Matias Marienstras (Mateusz Mariański) (1900-1957) – doctor of medicine. He was born on September 22 in Płock. He was the son of a merchant from Warsaw, Moszek and Sura née Krykus. He had two brothers – Wilhelm, who was also a doctor by profession, and Maksymilian – a pharmacist, and a sister, Franciszka (married name: Sztabholc).
In his youth he was a member of Makabi and chairman of the canoeing section of the association. He graduated with honors from the Stefan Batory University in Vilnius. He received his diploma on July 3, 1929 (specialization: ENT and surgery). Until 1932, he was associated with the Vilnius university, where he lectured. He received diplomas of a doctor of all medical sciences and of the Institute of Physical Education in Warsaw.
In 1932, he married Kazimiera Butkiewicz (born 1902), the daughter of Matylda and Otto, who was a pianist by education. After the wedding, Matias Marienstras moved to Płock with his wife. Professionally, he was associated with the Izaak Fogel Jewish Hospital. He ran a private ENT office at 10 Kolegialna Street. He was a member of the Płock department of the Hygienic Society.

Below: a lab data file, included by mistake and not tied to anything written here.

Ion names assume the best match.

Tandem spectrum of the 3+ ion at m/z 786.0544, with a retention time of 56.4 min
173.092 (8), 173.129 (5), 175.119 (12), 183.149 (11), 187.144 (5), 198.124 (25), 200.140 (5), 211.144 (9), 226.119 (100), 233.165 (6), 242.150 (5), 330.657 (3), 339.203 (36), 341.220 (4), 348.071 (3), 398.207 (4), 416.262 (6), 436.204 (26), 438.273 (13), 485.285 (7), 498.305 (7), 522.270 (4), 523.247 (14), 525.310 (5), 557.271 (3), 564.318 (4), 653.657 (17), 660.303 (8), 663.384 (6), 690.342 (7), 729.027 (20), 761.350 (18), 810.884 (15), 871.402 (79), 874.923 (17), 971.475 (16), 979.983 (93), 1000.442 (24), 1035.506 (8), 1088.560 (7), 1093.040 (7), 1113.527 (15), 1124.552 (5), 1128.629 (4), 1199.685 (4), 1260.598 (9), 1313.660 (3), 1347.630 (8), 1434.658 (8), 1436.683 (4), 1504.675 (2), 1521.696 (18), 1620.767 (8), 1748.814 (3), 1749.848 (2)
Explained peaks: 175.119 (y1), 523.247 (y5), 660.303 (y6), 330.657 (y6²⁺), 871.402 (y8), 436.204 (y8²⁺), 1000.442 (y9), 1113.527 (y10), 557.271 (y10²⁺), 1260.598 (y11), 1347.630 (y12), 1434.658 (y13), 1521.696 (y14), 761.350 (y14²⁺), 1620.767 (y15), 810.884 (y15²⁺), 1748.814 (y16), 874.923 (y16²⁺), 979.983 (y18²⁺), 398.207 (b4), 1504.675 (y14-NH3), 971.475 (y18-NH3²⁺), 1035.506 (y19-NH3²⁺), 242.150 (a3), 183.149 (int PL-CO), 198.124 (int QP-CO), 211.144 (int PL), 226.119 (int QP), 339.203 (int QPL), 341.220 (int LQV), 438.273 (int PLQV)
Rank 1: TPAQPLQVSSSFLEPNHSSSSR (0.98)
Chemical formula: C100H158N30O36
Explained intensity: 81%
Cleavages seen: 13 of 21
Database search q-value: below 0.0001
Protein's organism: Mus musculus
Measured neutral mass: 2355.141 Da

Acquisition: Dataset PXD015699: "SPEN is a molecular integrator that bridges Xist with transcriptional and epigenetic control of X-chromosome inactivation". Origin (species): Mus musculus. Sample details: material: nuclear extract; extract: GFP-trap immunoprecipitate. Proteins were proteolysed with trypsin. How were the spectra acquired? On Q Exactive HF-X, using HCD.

Shortly before the outbreak of World War II, he and his wife moved to Warsaw. His son Grzegorz Janusz (Zvi) was born here. During the occupation, he stayed with his family in Vilnius, and then in Grodno, where throughout the war he actively supported partisan units fighting against the Nazi occupiers, including secretly providing medical assistance to wounded soldiers.
In 1947 he returned to Poland and settled with his family in Gdańsk. He worked as an ENT specialist and doctor in Gdańsk schools. He also treated divers who excavated ships sunk in the Gulf of Gdańsk during World War II. Then he moved with his family to Warsaw, where he worked as a medical school inspector and a doctor for an orphanage in Śródborów. In 1952, he emigrated with his family to Israel. Until the end of his life he worked in his profession (including practice in the cities of Afula and Hadera). He died on March 13, 1957 as a result of a stroke.